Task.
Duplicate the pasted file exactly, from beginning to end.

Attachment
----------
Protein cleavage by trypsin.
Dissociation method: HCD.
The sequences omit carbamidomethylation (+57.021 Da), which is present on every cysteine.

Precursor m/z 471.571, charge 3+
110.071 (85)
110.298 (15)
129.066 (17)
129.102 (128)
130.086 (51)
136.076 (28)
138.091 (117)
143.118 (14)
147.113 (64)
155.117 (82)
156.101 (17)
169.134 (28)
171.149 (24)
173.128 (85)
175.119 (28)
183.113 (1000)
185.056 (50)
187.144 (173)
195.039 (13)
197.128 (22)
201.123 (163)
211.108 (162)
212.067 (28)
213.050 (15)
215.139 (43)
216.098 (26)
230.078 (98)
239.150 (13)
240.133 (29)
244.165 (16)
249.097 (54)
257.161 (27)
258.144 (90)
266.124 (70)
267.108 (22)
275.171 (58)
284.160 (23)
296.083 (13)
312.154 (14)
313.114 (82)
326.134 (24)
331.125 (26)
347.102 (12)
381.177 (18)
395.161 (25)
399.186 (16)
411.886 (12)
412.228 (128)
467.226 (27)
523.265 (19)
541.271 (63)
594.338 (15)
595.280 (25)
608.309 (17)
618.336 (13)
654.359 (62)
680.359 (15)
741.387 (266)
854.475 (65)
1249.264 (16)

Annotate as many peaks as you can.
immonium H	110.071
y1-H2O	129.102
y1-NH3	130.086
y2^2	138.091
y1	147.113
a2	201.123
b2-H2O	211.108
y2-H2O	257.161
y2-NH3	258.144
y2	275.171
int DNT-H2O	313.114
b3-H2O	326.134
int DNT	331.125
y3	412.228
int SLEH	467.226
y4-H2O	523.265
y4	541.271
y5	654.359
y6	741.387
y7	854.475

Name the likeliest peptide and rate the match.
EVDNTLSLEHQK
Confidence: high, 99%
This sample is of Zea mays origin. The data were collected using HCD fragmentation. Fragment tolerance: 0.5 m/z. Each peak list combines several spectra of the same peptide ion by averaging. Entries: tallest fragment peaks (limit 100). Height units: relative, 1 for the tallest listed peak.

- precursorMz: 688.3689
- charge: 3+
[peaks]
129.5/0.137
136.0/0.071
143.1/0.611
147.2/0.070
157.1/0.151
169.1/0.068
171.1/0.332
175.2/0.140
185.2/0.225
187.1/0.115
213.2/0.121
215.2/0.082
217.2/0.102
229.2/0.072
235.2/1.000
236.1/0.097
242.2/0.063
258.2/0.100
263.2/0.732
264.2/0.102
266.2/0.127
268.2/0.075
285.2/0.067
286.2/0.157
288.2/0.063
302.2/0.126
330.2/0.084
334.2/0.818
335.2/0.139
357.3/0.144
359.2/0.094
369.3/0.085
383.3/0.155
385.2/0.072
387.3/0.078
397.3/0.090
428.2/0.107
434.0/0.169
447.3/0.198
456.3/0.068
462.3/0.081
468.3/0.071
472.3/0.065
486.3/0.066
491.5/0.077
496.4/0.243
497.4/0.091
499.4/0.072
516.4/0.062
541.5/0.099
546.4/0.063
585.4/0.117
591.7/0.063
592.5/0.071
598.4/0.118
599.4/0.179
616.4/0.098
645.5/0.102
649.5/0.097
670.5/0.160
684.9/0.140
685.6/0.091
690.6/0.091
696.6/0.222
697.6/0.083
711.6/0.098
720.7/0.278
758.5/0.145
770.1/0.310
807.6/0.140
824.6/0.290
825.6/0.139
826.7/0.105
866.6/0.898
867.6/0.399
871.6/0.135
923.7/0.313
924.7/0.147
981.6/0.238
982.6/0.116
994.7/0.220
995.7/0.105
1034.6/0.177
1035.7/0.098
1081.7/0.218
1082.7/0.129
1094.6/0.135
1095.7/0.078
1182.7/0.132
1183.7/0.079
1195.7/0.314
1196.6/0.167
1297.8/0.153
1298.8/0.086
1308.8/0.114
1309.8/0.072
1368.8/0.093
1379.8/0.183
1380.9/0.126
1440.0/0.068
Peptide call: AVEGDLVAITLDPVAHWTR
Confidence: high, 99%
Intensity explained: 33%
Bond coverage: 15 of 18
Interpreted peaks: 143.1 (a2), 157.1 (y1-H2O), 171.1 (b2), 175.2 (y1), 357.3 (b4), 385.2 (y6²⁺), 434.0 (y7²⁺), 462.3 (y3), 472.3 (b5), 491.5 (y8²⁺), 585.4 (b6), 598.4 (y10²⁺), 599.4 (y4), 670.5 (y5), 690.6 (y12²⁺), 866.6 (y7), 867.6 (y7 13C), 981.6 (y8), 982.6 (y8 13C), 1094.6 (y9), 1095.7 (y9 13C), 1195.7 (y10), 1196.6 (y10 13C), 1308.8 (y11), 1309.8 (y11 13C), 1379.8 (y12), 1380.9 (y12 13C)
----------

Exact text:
Protein cleavage by trypsin.
Dissociation method: HCD.
The sequences omit carbamidomethylation (+57.021 Da), which is present on every cysteine.

Precursor m/z 471.571, charge 3+
110.071 (85)
110.298 (15)
129.066 (17)
129.102 (128)
130.086 (51)
136.076 (28)
138.091 (117)
143.118 (14)
147.113 (64)
155.117 (82)
156.101 (17)
169.134 (28)
171.149 (24)
173.128 (85)
175.119 (28)
183.113 (1000)
185.056 (50)
187.144 (173)
195.039 (13)
197.128 (22)
201.123 (163)
211.108 (162)
212.067 (28)
213.050 (15)
215.139 (43)
216.098 (26)
230.078 (98)
239.150 (13)
240.133 (29)
244.165 (16)
249.097 (54)
257.161 (27)
258.144 (90)
266.124 (70)
267.108 (22)
275.171 (58)
284.160 (23)
296.083 (13)
312.154 (14)
313.114 (82)
326.134 (24)
331.125 (26)
347.102 (12)
381.177 (18)
395.161 (25)
399.186 (16)
411.886 (12)
412.228 (128)
467.226 (27)
523.265 (19)
541.271 (63)
594.338 (15)
595.280 (25)
608.309 (17)
618.336 (13)
654.359 (62)
680.359 (15)
741.387 (266)
854.475 (65)
1249.264 (16)

Annotate as many peaks as you can.
immonium H	110.071
y1-H2O	129.102
y1-NH3	130.086
y2^2	138.091
y1	147.113
a2	201.123
b2-H2O	211.108
y2-H2O	257.161
y2-NH3	258.144
y2	275.171
int DNT-H2O	313.114
b3-H2O	326.134
int DNT	331.125
y3	412.228
int SLEH	467.226
y4-H2O	523.265
y4	541.271
y5	654.359
y6	741.387
y7	854.475

Name the likeliest peptide and rate the match.
EVDNTLSLEHQK
Confidence: high, 99%
This sample is of Zea mays origin. The data were collected using HCD fragmentation. Fragment tolerance: 0.5 m/z. Each peak list combines several spectra of the same peptide ion by averaging. Entries: tallest fragment peaks (limit 100). Height units: relative, 1 for the tallest listed peak.

- precursorMz: 688.3689
- charge: 3+
[peaks]
129.5/0.137
136.0/0.071
143.1/0.611
147.2/0.070
157.1/0.151
169.1/0.068
171.1/0.332
175.2/0.140
185.2/0.225
187.1/0.115
213.2/0.121
215.2/0.082
217.2/0.102
229.2/0.072
235.2/1.000
236.1/0.097
242.2/0.063
258.2/0.100
263.2/0.732
264.2/0.102
266.2/0.127
268.2/0.075
285.2/0.067
286.2/0.157
288.2/0.063
302.2/0.126
330.2/0.084
334.2/0.818
335.2/0.139
357.3/0.144
359.2/0.094
369.3/0.085
383.3/0.155
385.2/0.072
387.3/0.078
397.3/0.090
428.2/0.107
434.0/0.169
447.3/0.198
456.3/0.068
462.3/0.081
468.3/0.071
472.3/0.065
486.3/0.066
491.5/0.077
496.4/0.243
497.4/0.091
499.4/0.072
516.4/0.062
541.5/0.099
546.4/0.063
585.4/0.117
591.7/0.063
592.5/0.071
598.4/0.118
599.4/0.179
616.4/0.098
645.5/0.102
649.5/0.097
670.5/0.160
684.9/0.140
685.6/0.091
690.6/0.091
696.6/0.222
697.6/0.083
711.6/0.098
720.7/0.278
758.5/0.145
770.1/0.310
807.6/0.140
824.6/0.290
825.6/0.139
826.7/0.105
866.6/0.898
867.6/0.399
871.6/0.135
923.7/0.313
924.7/0.147
981.6/0.238
982.6/0.116
994.7/0.220
995.7/0.105
1034.6/0.177
1035.7/0.098
1081.7/0.218
1082.7/0.129
1094.6/0.135
1095.7/0.078
1182.7/0.132
1183.7/0.079
1195.7/0.314
1196.6/0.167
1297.8/0.153
1298.8/0.086
1308.8/0.114
1309.8/0.072
1368.8/0.093
1379.8/0.183
1380.9/0.126
1440.0/0.068
Peptide call: AVEGDLVAITLDPVAHWTR
Confidence: high, 99%
Intensity explained: 33%
Bond coverage: 15 of 18
Interpreted peaks: 143.1 (a2), 157.1 (y1-H2O), 171.1 (b2), 175.2 (y1), 357.3 (b4), 385.2 (y6²⁺), 434.0 (y7²⁺), 462.3 (y3), 472.3 (b5), 491.5 (y8²⁺), 585.4 (b6), 598.4 (y10²⁺), 599.4 (y4), 670.5 (y5), 690.6 (y12²⁺), 866.6 (y7), 867.6 (y7 13C), 981.6 (y8), 982.6 (y8 13C), 1094.6 (y9), 1095.7 (y9 13C), 1195.7 (y10), 1196.6 (y10 13C), 1308.8 (y11), 1309.8 (y11 13C), 1379.8 (y12), 1380.9 (y12 13C)